Grading will be broken down like this:

Take-home exams (3) 60%
Completing response papers on time 15%
Participation 10%
Portfolio (response papers and in-class work) 15%

There will be three take-home examinations, in which you will be asked to respond to questions about the readings.  You have the option of submitting drafts to me in advance for comment.  "Advance" generally means by Friday of the previous week.  I value careful, precise language and clear organization.  Be sure that you understand questions and respond directly to them. 

Response papers will get full credit if they make a serious effort to respond to the question or questions. 

The portfolio will be assessed on the overall quality and completeness of the work it contains.  Additionally we will do short pieces of in-class writing, individually about readings, about films, or for other purposes, which I will ask you to retain for the portfolio.  Quite a few of these will use question sets that I will pass out in class.  I will try to post those on the discussion board to help people keep track, but I make no commitment to keeping copies of handouts beyond the class in which they are handed out.  Participation will be assessed both on the basis of whole-class discussions and small-group work. 

I will do my best to communicate the criteria by which written assignments will be assessed.  Please ask when you have questions, and feel free to consult with me if you are having difficulty with any assignment.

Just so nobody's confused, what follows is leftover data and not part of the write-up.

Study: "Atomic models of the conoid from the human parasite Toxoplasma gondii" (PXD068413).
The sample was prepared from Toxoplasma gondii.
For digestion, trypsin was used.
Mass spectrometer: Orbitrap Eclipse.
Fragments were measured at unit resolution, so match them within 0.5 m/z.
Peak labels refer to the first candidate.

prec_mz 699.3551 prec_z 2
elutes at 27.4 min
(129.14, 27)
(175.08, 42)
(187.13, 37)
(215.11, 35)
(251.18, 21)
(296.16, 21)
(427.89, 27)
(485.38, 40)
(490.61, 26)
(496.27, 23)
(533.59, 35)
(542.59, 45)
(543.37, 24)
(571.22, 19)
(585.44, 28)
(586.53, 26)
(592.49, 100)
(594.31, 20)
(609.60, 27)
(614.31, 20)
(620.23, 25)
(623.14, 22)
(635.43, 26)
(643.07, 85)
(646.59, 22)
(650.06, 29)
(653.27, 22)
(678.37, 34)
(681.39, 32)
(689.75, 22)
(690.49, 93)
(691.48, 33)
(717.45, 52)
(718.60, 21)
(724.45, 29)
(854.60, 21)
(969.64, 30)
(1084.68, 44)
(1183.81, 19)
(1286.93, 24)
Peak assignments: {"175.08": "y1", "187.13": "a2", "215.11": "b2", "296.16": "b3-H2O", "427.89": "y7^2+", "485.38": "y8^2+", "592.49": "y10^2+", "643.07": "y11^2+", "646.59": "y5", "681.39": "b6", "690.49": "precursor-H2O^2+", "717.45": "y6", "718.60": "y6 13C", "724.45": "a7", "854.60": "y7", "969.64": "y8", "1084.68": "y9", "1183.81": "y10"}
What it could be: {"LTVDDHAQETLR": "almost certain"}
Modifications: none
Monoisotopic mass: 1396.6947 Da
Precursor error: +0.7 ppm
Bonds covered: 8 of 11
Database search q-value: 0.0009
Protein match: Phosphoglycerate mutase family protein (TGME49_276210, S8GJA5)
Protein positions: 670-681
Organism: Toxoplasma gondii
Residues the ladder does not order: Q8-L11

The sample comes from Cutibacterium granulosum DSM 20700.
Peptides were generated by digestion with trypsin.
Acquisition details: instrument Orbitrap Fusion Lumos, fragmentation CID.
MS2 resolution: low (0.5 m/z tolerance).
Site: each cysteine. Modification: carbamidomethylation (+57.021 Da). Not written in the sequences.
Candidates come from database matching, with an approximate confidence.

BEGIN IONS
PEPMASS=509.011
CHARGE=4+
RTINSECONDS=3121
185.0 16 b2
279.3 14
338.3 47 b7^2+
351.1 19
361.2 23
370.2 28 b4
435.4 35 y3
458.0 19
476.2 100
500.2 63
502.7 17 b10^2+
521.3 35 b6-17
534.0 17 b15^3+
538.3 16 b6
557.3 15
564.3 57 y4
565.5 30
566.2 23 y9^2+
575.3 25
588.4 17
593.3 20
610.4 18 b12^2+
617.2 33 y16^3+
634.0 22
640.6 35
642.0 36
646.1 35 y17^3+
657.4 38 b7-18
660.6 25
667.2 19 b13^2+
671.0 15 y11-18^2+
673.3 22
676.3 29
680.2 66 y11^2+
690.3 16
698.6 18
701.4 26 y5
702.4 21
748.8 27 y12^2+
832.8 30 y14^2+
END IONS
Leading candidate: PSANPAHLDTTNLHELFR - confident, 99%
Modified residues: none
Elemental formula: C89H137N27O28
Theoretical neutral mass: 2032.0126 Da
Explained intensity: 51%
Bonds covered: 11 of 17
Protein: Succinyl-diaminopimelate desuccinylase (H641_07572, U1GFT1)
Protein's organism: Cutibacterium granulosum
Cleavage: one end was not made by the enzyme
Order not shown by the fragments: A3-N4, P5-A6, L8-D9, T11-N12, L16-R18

Late work: The response papers and take-home exams will be subject to my normal late-paper policy, which is that late submissions will be penalized 15% (of the total possible grade) up to the first week they are late; 30% thereafter.  They will not be accepted after the last day of class meetings (June 5th).  It's your responsibility to organize your life so work gets done on time, reliably.  There are no exceptions to the late-work policy -- there simply is no way that I can fairly assess the personal emergencies, job pressures, and other factors that impinge on different people's lives, and adjust their assignments accordingly.  Please do not try to show me doctors' notes, court orders, or anything like that.  There is however one appeal: if you feel that for any reason, part of your grade does not reflect your learning in the course, write me a short e-mail explaining why, and I will take that into account when assessing the final grade.

To simplify the process of turning in assignments and handling paper, I am using Collect-It, a service of the University of Washington’s “Catalyst” project, for the response papers and exams.  Using this requires your UW ID.   We do not use Blackboard.

There is no reason to tell me if you are going to miss class.  However if a serious illness or personal emergency is going to affect course work over a week or more, please tell me so we can plan how to get you back on track as quickly as possible.  For a few other points see Occasionally-Asked Questions.  Here are some notes on formats for written work.